Losing a leg on a bike, getting back up on a bike

On September 23, 2022, Park Chan-jong (33, formerly of the North Korean Cycling Federation for the Disabled) was cycling along a road that he used to ride almost every day if it wasn’t raining.

A five-ton truck in the second lane suddenly swerved and hit him as he rode on a three-lane shoulder.

Three days later, on September 26, he had his left leg amputated.

Less than three months after the accident, Park bought a new bike.

He kept it in his hospital room and waited for the day when he could get back on the saddle like Jar Jar Binks.

He hadn’t even gotten his prosthetic leg fitted yet.

Pushing his wheelchair with his right foot, he spent an hour a day walking around the hospital for cardio and building strength with one-legged squats and pull-ups.

When he posted a photo of himself with his bike in his hospital room on Instagram with the quirky caption, “I don’t have a prosthetic leg, I have a will,” over 30,000 people responded in support.

He’d been a cycling YouTuber since 2016, but this was the first time he’d gotten this much attention.

“I don’t want anyone to fold their bikes because of me,” Park shook her head as she met with Hankyoreh at a cafe in Songdo, Incheon, on March 21. “

At first, I told my girlfriend, who is now my wife, to sell all my bicycle-related items, but when I thought about it, the accident was unavoidable even if I wasn’t riding a bicycle, because the truck crossed three lanes and rushed onto the sidewalk.”

He added, “I ran a YouTube channel about bicycles, and if I suddenly disappeared one day due to an accident like this, it would be a very bad ending.”

When his middle and high school YouTube subscribers would ask him, “I love cycling and I want to be a cyclist, what do you think?”

he would conservatively answer, “If it’s fun, do it as a hobby, and if you’re talented, do it as an athlete”.

But when he was able to walk with a prosthetic leg in January of this year, he decided to become a full-time cyclist two months later in March and registered with the Jeonbuk Disabled Cycling Federation.

It’s hard to resist requests from prosthetic leg and bicycle companies to become an ambassador, but he wanted to give back by playing as an athlete who can give hope to amputees.

“A prosthetic leg costs about 30 million won, and you have to get a new one every five years,” he says.

It’s a lot of money for an amputee, but considering their difficulties, I have no choice but to try harder,” he said.

It is difficult to find information about paracycling in Korea.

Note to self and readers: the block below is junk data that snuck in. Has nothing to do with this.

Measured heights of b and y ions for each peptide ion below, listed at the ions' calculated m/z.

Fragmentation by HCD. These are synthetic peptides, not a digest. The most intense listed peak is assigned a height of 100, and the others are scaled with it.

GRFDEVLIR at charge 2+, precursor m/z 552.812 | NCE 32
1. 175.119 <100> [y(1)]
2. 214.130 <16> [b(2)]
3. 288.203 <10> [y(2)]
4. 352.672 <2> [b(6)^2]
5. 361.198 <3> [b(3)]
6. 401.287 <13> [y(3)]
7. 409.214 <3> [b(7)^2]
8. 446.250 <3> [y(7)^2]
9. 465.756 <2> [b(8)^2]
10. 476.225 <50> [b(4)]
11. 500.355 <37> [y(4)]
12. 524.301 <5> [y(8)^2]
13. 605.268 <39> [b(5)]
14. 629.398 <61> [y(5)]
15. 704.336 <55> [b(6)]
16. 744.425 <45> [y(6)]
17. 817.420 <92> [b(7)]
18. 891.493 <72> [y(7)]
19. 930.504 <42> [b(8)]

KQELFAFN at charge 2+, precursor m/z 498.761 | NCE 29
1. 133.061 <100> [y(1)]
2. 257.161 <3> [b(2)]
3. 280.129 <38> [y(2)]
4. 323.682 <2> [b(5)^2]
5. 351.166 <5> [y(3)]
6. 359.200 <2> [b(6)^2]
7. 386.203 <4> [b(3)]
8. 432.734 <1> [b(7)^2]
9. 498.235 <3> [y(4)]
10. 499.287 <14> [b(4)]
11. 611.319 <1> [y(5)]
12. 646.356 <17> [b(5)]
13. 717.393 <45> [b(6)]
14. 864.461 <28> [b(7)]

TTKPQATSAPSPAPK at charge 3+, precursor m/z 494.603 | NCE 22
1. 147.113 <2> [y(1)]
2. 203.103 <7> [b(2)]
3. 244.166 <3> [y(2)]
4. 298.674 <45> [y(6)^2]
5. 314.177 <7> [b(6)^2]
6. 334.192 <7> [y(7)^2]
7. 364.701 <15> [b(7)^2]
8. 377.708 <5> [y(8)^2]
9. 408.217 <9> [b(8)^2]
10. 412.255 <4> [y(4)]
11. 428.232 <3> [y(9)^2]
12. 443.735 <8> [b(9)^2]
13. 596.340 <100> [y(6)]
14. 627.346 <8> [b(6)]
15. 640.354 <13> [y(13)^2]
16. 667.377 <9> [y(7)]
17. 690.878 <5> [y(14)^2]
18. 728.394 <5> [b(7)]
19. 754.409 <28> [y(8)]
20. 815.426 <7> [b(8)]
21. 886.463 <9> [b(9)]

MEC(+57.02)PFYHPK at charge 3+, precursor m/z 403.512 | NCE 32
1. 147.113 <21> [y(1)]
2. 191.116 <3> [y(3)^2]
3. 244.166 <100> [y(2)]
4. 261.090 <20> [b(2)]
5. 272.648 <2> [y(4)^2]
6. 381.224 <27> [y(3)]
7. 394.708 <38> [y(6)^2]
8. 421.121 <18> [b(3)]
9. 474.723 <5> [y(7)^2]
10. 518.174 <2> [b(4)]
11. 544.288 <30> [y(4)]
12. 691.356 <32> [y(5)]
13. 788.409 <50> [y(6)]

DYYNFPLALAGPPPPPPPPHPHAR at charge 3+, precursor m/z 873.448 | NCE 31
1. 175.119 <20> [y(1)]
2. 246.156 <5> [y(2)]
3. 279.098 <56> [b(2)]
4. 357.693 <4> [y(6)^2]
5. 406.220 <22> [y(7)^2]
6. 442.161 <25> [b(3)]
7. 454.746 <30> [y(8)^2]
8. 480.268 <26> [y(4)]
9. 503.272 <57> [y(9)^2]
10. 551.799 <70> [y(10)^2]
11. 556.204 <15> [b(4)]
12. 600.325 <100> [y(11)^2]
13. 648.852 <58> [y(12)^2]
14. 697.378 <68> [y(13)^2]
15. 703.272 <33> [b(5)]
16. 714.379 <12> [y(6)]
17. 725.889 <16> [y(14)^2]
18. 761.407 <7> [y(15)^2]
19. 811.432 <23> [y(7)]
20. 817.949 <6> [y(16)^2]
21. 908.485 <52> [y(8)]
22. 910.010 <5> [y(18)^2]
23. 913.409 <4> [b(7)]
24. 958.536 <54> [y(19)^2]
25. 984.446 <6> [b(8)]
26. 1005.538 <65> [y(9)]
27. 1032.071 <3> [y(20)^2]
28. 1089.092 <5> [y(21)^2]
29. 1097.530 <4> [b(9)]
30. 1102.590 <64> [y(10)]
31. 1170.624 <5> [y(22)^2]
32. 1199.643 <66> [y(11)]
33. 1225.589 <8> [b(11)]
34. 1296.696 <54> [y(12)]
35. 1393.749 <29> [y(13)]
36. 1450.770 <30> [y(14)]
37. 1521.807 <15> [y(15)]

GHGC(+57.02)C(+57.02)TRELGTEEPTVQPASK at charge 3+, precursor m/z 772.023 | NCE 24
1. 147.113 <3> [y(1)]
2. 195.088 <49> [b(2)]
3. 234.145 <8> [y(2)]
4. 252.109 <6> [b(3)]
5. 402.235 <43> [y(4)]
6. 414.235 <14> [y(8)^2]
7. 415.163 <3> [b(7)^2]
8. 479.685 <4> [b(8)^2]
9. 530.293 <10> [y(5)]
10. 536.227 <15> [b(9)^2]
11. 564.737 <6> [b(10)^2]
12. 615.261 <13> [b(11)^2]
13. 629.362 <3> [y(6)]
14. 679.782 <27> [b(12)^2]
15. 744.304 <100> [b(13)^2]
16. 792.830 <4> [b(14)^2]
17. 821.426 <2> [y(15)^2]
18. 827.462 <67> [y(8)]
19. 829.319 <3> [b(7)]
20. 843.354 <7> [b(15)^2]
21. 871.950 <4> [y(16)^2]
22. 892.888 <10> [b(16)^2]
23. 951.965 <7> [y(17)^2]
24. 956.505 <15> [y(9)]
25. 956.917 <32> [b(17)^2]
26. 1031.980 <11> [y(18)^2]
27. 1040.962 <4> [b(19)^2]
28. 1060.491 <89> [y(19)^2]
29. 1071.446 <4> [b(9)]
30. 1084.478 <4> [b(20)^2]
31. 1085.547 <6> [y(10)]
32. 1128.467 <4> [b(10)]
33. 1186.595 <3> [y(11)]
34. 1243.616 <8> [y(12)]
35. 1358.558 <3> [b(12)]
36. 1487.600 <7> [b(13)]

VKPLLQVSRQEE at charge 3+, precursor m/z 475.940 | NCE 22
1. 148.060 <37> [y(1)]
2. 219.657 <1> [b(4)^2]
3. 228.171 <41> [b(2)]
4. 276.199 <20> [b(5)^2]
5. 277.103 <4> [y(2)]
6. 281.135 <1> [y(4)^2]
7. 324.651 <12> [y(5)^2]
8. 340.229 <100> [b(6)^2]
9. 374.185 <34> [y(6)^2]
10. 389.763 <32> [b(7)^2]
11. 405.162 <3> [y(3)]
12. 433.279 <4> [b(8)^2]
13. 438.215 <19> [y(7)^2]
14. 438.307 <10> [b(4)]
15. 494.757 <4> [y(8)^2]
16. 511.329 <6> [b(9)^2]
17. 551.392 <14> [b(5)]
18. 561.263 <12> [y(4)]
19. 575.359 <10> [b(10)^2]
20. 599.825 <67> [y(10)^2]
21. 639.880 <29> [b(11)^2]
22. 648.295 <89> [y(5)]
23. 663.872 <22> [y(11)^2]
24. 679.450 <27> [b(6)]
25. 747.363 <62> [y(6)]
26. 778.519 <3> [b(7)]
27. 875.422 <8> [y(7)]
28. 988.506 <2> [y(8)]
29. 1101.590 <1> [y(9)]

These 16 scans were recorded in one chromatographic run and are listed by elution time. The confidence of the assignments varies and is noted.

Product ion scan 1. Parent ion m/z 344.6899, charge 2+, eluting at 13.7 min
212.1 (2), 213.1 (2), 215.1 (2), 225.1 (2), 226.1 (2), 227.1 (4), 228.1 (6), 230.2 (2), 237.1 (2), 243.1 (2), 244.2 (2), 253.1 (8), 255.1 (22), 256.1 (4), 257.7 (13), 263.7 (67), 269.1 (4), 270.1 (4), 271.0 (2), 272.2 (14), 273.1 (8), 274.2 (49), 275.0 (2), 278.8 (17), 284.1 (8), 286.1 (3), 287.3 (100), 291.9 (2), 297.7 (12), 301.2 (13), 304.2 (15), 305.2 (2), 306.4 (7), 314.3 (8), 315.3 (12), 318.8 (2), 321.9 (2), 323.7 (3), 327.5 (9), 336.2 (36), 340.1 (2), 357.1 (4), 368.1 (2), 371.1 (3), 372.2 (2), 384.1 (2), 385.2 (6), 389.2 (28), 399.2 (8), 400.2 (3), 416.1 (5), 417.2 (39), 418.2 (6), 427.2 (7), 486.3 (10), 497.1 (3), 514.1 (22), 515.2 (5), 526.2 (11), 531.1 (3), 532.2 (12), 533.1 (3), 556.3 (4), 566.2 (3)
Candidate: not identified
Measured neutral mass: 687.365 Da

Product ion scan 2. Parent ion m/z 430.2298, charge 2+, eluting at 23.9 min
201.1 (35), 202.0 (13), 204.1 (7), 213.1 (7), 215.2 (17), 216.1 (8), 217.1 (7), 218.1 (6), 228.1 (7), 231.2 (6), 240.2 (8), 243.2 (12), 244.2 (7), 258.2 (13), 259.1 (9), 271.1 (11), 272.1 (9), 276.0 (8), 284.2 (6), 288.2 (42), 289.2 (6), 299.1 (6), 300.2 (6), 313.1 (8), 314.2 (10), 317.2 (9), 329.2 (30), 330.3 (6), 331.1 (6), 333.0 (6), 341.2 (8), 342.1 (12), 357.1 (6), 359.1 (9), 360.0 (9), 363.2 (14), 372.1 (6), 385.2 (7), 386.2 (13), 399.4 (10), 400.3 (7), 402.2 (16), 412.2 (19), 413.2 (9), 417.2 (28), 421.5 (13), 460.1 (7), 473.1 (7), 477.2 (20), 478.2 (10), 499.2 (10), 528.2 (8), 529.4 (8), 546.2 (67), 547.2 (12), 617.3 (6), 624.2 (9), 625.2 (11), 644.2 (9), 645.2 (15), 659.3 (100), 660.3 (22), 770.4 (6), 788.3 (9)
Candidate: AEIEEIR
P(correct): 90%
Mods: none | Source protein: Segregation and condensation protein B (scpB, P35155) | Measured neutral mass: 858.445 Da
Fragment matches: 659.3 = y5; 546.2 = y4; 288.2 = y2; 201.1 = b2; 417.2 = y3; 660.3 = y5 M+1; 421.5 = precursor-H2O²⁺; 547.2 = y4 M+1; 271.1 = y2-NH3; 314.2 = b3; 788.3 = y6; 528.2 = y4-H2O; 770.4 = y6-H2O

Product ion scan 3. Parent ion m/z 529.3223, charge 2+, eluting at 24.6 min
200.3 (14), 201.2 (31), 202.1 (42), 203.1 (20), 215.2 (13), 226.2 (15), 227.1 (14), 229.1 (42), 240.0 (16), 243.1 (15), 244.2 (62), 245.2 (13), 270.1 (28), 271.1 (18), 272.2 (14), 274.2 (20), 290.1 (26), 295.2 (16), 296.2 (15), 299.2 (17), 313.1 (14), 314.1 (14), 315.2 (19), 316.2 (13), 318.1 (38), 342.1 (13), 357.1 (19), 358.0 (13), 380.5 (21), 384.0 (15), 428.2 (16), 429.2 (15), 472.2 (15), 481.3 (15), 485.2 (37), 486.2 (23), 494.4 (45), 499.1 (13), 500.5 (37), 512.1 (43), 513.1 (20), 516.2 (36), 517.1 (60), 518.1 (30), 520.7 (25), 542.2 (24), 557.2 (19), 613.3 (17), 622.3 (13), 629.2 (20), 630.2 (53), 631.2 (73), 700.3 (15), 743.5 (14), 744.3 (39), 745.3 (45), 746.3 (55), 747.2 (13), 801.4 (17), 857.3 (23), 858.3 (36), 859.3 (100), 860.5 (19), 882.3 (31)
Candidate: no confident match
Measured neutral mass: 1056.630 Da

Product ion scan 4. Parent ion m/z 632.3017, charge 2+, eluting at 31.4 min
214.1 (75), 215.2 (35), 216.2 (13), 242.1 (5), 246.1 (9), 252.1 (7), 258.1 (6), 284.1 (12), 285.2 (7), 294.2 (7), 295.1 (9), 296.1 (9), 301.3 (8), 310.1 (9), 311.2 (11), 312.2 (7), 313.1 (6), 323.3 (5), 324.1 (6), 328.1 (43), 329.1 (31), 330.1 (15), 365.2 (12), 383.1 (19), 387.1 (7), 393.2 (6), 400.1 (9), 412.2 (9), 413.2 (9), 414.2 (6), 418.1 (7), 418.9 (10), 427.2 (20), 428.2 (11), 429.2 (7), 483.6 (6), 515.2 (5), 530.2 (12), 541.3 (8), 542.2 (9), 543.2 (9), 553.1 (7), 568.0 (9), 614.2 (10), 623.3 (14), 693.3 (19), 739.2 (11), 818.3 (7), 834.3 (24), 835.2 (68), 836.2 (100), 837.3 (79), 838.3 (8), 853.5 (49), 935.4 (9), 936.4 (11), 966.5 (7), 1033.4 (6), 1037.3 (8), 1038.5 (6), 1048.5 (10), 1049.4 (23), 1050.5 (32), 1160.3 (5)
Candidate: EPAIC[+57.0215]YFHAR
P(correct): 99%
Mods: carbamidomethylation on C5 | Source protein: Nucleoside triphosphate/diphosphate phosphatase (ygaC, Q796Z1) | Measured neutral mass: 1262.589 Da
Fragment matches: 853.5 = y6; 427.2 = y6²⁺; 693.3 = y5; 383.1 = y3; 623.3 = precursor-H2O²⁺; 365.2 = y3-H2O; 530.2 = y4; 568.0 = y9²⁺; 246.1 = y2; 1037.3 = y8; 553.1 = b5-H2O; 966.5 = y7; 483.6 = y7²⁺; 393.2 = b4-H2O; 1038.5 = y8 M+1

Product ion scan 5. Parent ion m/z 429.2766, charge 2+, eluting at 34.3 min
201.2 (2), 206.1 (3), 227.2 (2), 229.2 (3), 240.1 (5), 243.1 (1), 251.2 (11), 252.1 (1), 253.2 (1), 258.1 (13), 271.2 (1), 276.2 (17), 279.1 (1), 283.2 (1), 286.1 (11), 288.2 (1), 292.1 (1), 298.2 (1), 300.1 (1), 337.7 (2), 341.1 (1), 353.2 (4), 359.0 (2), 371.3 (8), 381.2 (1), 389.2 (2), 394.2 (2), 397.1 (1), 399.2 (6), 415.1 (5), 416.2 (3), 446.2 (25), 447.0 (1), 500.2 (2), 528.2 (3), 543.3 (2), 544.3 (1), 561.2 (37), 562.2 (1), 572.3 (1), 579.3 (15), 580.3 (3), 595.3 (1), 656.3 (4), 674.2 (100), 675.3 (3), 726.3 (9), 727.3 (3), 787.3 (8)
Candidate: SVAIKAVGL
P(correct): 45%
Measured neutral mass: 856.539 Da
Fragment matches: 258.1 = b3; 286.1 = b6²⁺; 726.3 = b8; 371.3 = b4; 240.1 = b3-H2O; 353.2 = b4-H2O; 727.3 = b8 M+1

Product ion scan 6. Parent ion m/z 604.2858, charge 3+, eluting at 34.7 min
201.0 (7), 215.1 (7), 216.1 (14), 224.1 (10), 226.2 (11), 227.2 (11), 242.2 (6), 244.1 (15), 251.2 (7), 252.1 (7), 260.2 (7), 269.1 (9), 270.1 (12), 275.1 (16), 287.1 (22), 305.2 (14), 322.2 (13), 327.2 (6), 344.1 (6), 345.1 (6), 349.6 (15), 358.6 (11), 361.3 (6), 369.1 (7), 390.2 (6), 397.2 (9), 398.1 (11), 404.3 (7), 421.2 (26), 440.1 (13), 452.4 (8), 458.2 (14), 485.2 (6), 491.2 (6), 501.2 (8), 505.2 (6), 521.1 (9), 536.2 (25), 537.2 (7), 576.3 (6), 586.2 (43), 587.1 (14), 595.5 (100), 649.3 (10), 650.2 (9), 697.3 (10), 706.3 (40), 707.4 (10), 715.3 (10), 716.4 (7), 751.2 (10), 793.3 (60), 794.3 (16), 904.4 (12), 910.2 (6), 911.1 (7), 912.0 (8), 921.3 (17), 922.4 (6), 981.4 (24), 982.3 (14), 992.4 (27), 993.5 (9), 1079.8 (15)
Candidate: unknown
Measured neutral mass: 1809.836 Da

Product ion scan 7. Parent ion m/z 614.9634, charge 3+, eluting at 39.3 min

That changes when you become an athlete.

The experience of competing at the UCI Para-Cycling World Cup in Ostender, Belgium, last May was exhilarating. 온라인카지노

Watching athletes from other countries not only inspires him, but also gives him courage and “practical tips.

“I bumped into Tokyo 2020 Paralympic gold medalist Darren Hicks (AUS) at a restaurant near the venue and told him, ‘You’re the reason I’m here, dreaming again,’ and he clapped for me.”

“Todd Key (USA) said to me, ‘You’d have a much better chance if you competed in the C2 class, where your amputated leg is fixed to the body of the bike and you pedal with only one leg, rather than the C3 class, where you wear a prosthetic leg and pedal with both legs.’

I’m planning to switch classes for my next race.”

Park won silver medals in four events at the 43rd National Paralympic Games in November: the 3-kilometer track individual pursuit, team sprint, 22-kilometer individual road race, and 61-kilometer individual road race.

When asked what he hopes to achieve as a paracyclist, Park said, “I would like to be selected for the national team and win a gold medal at the Nagoya Para Asian Games in 2026 and compete at the Paralympic Games in Los Angeles in 2028.”

There are also goals he hopes to achieve as an individual, not as an athlete.

“I want to beat my personal best time of 5:10 for the uphill run up Namsan Mountain in Seoul, which is still on Strava,” he says. “

It’s currently in the mid-seven-minute range, and if I break it, I’ll be able to say I’ve surpassed myself.

“I want to do all the activities that I can do with my legs again, and I plan to try swimming, running, and triathlon gradually,” Park said.

He plans to start with a 10-kilometer marathon next year and gradually increase the distance, eventually running a full marathon in Boston, USA.

“If I come in at around four and a half hours, I’ll get first place in my disability category, and the prize money is $3,000 (about $3.9 million), which will pay for my round-trip flight.”

“I don’t want my story to be read as a ‘disability overcomer,'” says Park, who also plans to write a book.

“If I say I overcame it, it means there are people who didn’t.

At first, I thought, ‘If I had my knee, I could do more activities,’ but I don’t think I would have been 10 centimeters unhappier if I’d had it amputated, or 10 centimeters happier if I’d had it left.

I want people to see disability as something that comes with the territory, not something that’s so different.”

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